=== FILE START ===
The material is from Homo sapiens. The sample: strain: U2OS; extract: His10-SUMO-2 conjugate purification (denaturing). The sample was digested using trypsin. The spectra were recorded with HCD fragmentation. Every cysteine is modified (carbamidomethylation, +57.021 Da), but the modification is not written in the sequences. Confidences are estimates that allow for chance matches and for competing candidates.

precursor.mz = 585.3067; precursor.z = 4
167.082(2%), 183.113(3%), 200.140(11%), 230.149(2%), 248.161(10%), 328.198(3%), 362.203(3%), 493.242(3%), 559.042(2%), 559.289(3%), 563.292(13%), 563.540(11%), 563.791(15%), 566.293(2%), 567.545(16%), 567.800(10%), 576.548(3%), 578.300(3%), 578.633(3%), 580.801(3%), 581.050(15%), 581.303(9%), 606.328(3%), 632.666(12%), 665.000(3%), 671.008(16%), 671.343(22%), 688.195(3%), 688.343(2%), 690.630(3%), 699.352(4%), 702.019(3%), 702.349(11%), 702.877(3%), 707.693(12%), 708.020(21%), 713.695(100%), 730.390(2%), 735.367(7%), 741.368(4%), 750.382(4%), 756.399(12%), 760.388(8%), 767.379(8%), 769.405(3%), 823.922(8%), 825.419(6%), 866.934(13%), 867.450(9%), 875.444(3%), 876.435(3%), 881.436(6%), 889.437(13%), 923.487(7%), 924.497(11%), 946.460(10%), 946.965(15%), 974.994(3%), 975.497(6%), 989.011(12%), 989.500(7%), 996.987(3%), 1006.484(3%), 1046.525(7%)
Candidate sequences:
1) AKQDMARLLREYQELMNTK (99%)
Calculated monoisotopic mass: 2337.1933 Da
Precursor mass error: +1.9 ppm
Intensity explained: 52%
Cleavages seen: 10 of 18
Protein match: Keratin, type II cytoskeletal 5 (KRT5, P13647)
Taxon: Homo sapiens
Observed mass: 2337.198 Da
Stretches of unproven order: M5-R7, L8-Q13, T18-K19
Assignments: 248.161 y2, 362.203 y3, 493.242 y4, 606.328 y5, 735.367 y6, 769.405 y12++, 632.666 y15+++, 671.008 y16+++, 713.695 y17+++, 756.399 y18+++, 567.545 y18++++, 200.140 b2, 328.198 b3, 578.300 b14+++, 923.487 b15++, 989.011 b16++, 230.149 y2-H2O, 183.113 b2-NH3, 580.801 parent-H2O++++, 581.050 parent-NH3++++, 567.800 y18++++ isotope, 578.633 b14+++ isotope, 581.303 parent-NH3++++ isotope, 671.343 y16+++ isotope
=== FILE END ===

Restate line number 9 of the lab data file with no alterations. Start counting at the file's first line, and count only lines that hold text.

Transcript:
Cleavages seen: 10 of 18